I went up with several others on the morning of the election, and when I got there I was met by one of the judges, I think his name is Donohue; he says to me, “You get away from here, damn you, or I will knock the shit out of you.” I says, “I will as soon as I have voted.”

(Here it is on Google Books — we can be thankful that Ohio’s legislative printers let this one through uncensored.)

The taboo term in this construction can be diabolical like hell/heck, scatological like shit/crap, or it can be the all-purpose fuck. Regardless of what fills the slot, Hoeksema and Napoli note that “the most common verbs in the B-construction involve some kind of physical abuse verb, such as beat, kick, knock, shoot, smash, sock, etc.” In their corpus of examples, there are also many “psychological verbs” such as scare and frighten. In general, the verbs they collected “have a negative connotation,” except for occasional positive ones like impress.

What has happened in recent years, though, is that this construction has expanded to encompass just about any verb, often describing everyday activities that you wouldn’t necessarily expect could be intensified with a hell, shit, or fuck. Urban Dictionary has lots of examples, and a few with shit from a 2007 entry made their way into the book that Aaron Peckham compiled from the site, Urban Dictionary: Freshest Street Slang Defined (2012):

(verb) the shit out of
To do something to a great extent. If you (verb) the shit out of (object), you REALLY (verbed) it hardcore.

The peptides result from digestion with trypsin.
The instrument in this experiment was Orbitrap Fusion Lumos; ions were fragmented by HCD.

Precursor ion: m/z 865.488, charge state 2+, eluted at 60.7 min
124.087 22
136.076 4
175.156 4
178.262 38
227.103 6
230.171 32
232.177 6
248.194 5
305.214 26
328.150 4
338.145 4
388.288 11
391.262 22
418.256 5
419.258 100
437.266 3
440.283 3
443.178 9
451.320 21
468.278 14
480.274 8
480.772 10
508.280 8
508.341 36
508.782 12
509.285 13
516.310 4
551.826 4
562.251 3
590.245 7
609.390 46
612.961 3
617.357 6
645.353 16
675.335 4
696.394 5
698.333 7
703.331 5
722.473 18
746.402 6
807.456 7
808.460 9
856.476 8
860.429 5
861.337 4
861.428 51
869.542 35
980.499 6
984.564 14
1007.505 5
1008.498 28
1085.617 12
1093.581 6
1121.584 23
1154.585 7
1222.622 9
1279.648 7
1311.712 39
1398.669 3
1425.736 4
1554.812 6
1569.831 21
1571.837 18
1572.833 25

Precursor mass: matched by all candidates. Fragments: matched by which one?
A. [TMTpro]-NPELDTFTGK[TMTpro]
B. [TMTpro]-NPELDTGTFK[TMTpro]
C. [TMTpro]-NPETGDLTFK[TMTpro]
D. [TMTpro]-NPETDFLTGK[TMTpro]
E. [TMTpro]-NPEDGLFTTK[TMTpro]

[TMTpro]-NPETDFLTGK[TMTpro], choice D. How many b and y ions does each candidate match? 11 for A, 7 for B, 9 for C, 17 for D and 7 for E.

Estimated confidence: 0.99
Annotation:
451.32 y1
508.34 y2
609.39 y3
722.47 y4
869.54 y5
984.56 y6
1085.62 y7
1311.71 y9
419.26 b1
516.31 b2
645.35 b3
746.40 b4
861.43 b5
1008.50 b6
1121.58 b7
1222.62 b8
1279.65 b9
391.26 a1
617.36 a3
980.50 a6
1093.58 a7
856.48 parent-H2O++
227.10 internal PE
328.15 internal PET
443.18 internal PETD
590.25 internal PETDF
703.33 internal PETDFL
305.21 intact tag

The Tampa Bay Rays beat the shit out of the New York Yankees last night. The score was 15-2!
Rachael Ray really baked the shit out of that pie. That motherfucker was tasty as hell!
Haley Joel Osment really saw the shit out of those dead people in
The Sixth Sense.

The first example with beat fits the traditional assaultive model, but then we get the far-from-violent bake and see. These days you very typically see variations having to do with consuming media in a voracious or enthusiastic manner: “I’d watch the hell/shit/fuck out of that movie” or “I’d read the hell/shit/fuck out of that book.”

Things get a little tricky when you want to intensify the act of listening to or looking at something, as noted recently on Twitter by Stacy Dickerman. An intransitive verb that requires a preposition complicates the construction — can you “listen to the fuck out of” something? For more on this, see Laura Bailey’s “Another Sweary Blog Post” from last year. See also Florent Perek’s “Using distributional semantics to study syntactic productivity in diachrony: A case study” (forthcoming in Linguistics), which discusses an example mined from the Corpus of Contemporary American English: “I’ve been listening the hell out of your tape.” (Yes, the problematic to is simply deleted, treating listen as a transitive verb.)

Given the seemingly boundless productivity of this construction recently, it’s no surprise to see it can even be used with the newly verbified science. How newly verbified? Well, the webcomic Questionable Content has been averring since 2009 that “science is a verb now” — you can even get it on a T-shirt. And of course, now you can get the new catchphrase on a T-shirt too.

10 thoughts on ““I’m going to have to science the shit out of this”

  1. Domingo January 14, 2016 / 12:24 pm

    After watching “The Martin” ON DEmand this morning, I felt a new appreciation for Science, Engineering, Ingenuity Friendship and Loyalty. I already recomended the movie to my Algebra class.


  2. Chelsea A Baylor February 17, 2016 / 4:22 pm

    Surely it would be just be easier to say “I fucking well agree.”


  3. Ingeborg S. Nordén May 5, 2017 / 5:04 am

    Whether I chose a real swearword or a euphemism, *listen the ___ out of that tape and ^listen to the ___ out of that tape both feel incorrect to me. Dropping “to” entirely forces “listen” into an un-English transitive role; keeping “to” suggests an unintended meaning. (“I selected the [taboo word] from all the sound on that tape, and listened to it [the selected word].”) If I had to use some expletive to describe hardcore listeners, I’d say that they “played the ___ out of that tape” or “listened to that tape all the ___ time”…choosing a verb and a taboo phrase which fit each other well.